By Alex Dobuzinskis
LOS ANGELES (Reuters) - Their faith has been tested many times, but Michael Jackson's fans have always supported the "Thriller" singer. That remains true at the trial of his former doctor who is accused in the superstar's death.
Outside the Los Angeles courthouse where Dr. Conrad Murray faces a manslaughter charge, the fans do not number as many as they did at the singer's 2005 child molestation trial. But his supporters are just as colorful and no less passionate.
Cooper Lawrence, author of "The Cult of Celebrity," told Reuters Jackson had a unique relationship with his fans.
"He constantly talked about them, whereas now a lot of celebrities have taken the lazy man's approach to staying in touch with fans through Twitter and Facebook," Lawrence said.
More than two dozen people, including European tourists, celebrity impersonators and women with sunflowers, Jackson's favorite, showed up last week for the start of Murray's involuntary manslaughter trial in the pop star's 2009 drug overdose death.
A handful earned seats in the courtroom, where they watched in silence and, when the second week gets underway on Monday, there is little doubt they will be there again.
Jackson's personal assistant, Michael Williams, testified last week that when Jackson was rehearsing in Los Angeles for the "This Is It" tour, his admirers would camp out just beyond the driveway to his rented mansion.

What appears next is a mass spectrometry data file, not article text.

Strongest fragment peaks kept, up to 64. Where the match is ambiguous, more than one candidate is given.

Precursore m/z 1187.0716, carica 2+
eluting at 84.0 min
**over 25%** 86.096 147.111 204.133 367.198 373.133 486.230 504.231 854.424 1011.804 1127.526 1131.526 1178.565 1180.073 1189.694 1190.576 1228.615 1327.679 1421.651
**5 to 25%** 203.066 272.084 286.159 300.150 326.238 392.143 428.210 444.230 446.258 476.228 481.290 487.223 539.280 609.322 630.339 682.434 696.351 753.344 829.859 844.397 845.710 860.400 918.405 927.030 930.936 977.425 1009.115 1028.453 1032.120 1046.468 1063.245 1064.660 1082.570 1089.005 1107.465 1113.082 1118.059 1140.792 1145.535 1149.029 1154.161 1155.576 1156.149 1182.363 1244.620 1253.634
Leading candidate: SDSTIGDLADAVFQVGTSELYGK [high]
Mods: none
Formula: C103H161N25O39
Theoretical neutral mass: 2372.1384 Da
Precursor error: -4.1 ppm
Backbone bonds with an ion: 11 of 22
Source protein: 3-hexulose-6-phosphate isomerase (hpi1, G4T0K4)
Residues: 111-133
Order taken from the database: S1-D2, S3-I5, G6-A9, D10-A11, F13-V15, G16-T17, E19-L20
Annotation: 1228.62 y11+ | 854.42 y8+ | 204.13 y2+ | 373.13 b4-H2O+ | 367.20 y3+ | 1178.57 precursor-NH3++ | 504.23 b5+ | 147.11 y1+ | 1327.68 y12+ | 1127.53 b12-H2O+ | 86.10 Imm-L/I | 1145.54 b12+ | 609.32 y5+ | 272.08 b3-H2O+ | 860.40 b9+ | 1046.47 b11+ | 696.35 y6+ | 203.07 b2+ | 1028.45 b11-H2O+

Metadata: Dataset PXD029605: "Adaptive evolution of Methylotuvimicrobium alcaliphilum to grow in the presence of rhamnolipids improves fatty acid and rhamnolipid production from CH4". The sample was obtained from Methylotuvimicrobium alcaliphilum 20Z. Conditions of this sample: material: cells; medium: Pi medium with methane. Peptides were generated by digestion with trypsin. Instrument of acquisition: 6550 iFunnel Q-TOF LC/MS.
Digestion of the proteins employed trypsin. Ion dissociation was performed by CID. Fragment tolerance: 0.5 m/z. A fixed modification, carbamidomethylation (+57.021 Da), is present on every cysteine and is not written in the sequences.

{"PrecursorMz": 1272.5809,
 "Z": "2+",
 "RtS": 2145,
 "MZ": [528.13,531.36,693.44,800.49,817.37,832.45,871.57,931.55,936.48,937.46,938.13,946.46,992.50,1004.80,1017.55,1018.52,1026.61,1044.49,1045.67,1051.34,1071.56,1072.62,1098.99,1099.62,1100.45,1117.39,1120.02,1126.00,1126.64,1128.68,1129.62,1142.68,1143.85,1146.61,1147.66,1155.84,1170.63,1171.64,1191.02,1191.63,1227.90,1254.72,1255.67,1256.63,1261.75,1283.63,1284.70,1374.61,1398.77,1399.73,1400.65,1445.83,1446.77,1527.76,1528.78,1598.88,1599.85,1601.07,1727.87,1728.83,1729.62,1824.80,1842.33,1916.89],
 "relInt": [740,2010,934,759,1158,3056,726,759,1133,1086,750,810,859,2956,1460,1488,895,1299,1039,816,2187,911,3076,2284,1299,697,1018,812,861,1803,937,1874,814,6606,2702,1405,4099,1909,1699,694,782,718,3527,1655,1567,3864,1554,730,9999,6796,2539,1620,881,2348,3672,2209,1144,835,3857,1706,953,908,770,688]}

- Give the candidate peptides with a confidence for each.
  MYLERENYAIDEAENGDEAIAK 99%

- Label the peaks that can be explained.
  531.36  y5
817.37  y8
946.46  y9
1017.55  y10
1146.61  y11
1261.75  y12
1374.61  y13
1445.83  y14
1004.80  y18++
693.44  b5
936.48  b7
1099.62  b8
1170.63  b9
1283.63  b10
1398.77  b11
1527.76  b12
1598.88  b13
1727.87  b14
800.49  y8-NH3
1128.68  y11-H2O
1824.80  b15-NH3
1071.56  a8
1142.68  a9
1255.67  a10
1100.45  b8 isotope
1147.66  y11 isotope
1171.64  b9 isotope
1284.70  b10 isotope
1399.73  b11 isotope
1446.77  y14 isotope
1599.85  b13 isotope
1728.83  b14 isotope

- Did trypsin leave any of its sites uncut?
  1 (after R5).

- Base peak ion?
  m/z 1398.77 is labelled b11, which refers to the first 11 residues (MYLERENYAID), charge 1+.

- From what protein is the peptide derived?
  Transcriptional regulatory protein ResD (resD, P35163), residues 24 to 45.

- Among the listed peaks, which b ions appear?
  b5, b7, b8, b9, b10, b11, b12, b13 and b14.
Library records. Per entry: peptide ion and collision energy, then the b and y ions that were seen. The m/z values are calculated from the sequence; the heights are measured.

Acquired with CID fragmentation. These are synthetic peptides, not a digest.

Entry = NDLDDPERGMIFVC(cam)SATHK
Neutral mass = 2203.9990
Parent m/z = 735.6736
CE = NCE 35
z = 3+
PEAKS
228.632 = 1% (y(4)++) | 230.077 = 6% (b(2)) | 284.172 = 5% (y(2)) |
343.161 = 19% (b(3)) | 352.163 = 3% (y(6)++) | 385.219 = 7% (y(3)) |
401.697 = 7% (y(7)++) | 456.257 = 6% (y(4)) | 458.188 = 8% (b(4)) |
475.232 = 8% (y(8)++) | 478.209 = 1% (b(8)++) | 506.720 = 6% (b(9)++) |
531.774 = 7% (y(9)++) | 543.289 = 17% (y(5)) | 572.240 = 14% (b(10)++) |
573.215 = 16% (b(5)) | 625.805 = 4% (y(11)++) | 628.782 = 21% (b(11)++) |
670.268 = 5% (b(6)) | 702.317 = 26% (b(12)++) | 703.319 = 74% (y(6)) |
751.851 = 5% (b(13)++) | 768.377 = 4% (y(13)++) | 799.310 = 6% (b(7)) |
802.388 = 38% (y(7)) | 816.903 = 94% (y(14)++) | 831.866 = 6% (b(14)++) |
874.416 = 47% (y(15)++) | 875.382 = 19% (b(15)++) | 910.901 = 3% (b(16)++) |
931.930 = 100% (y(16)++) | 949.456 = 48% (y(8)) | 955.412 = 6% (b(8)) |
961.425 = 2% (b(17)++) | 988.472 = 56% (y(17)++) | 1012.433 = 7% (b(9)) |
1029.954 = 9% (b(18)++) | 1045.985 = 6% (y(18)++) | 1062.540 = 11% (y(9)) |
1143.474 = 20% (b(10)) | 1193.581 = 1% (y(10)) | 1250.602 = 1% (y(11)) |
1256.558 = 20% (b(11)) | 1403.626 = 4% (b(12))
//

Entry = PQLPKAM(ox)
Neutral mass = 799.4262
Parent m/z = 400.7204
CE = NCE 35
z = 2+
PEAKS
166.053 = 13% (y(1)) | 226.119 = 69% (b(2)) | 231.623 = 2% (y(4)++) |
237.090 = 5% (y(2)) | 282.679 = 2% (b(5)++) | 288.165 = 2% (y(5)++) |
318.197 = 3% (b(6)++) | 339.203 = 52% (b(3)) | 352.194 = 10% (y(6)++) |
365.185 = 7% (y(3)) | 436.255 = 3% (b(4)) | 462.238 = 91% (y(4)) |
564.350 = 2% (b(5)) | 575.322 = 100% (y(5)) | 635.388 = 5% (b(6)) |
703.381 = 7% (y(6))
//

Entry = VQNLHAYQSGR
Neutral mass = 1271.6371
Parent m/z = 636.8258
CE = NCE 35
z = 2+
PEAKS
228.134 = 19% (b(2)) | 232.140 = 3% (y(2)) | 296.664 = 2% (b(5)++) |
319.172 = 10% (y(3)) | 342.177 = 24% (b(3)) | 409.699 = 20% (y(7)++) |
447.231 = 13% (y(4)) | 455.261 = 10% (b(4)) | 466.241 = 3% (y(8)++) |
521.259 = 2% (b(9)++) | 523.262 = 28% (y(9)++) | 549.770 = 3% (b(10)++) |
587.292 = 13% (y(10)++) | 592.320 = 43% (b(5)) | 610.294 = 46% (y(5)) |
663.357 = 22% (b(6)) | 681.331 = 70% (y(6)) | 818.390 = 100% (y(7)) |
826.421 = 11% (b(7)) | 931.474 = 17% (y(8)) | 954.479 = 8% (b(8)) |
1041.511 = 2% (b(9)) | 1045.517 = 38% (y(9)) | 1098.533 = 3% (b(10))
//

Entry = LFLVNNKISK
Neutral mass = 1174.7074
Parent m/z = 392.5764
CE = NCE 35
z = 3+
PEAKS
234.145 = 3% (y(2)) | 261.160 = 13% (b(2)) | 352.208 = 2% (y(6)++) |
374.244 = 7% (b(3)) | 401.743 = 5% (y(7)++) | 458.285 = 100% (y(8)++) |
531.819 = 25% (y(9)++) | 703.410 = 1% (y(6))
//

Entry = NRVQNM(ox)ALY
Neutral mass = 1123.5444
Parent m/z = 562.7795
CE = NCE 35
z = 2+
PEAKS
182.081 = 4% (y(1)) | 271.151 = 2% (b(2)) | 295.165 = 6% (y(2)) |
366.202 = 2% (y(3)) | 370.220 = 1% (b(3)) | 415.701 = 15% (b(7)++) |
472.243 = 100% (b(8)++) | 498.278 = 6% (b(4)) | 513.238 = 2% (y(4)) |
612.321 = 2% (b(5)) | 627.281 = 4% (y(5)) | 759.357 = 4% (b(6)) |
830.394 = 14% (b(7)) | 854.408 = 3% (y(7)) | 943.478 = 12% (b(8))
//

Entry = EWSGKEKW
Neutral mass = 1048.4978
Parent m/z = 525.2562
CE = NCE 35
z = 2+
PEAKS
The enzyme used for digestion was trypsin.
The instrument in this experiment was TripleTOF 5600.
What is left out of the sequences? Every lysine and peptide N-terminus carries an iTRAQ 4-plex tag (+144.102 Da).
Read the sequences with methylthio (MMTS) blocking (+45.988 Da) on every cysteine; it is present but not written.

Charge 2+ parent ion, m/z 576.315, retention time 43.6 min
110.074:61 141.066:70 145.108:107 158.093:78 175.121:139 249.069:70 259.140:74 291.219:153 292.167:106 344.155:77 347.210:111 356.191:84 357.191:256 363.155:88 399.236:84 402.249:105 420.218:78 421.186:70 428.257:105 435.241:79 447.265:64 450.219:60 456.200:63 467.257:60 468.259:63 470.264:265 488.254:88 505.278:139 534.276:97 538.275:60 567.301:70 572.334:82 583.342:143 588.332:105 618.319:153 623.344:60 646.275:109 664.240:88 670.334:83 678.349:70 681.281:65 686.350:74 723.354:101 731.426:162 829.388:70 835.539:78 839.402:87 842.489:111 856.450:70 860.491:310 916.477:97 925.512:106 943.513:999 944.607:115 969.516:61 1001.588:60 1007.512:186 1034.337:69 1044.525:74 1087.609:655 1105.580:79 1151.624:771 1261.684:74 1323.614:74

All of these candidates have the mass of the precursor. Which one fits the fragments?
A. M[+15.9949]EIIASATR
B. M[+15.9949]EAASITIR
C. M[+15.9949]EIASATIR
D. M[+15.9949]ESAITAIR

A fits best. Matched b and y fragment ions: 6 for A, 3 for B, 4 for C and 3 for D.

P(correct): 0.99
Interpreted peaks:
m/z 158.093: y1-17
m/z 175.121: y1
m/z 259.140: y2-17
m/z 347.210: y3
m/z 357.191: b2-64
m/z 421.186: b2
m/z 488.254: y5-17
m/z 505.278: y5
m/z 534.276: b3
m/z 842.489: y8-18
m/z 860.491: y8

Fans would cheer Jackson as his Cadillac Escalade pulled into the arena where he rehearsed. They would be there when he left at night and would race back to his home to see him again. Often, the singer stopped to greet them, sign autographs and collect gifts or letters they brought, Williams said.
Gregory Son, 34, is one of those outside the courthouse, and he wears a red armband that reads "Justice." Son said he was among the fans who gathered at Jackson's mansion and saw the gifts he would receive.
"People, they spent money on Michael. They'd give him jewels, statues, antiques, dolls, Mickey Mouse or Charlie Chaplin things, pictures of babies," Son said. "I mean, the list just goes on."
Rita Bosico, 46, a Web editor, flew to Los Angeles from Oklahoma for the trial. She said after Jackson died she had a "spiritual awakening" and wants to create an outreach mission called Square Peg for people who do not always fit in.
The cadre of Jackson fans is vocal in demanding "justice" for their fallen icon -- which for them means Murray's conviction.
Prosecutors claim Murray was negligent in his care for the singer, improperly administered the anesthetic propofol that Jackson used as a sleep aid, and then did not properly monitor his patient. Murray has pleaded not guilty, and his defense is expected to argue Jackson gave himself the fatal drug dose.
But the pop star's adoring fans have already reached their own conclusion. One trailed Murray in the court house hallway this past week yelling, "murderer."
For the most part, however, the fans have been peaceful as they face a handful of Murray's own supporters who have carried signs proclaiming his innocence.
"He's a good man, he's a Godly man, I believe when all the facts are in he will be exonerated," said one supporter, Beatrice Fakhrian, who said she attended church with Murray.
(Editing by Bob Tourtellotte and Ellen Wulfhorst)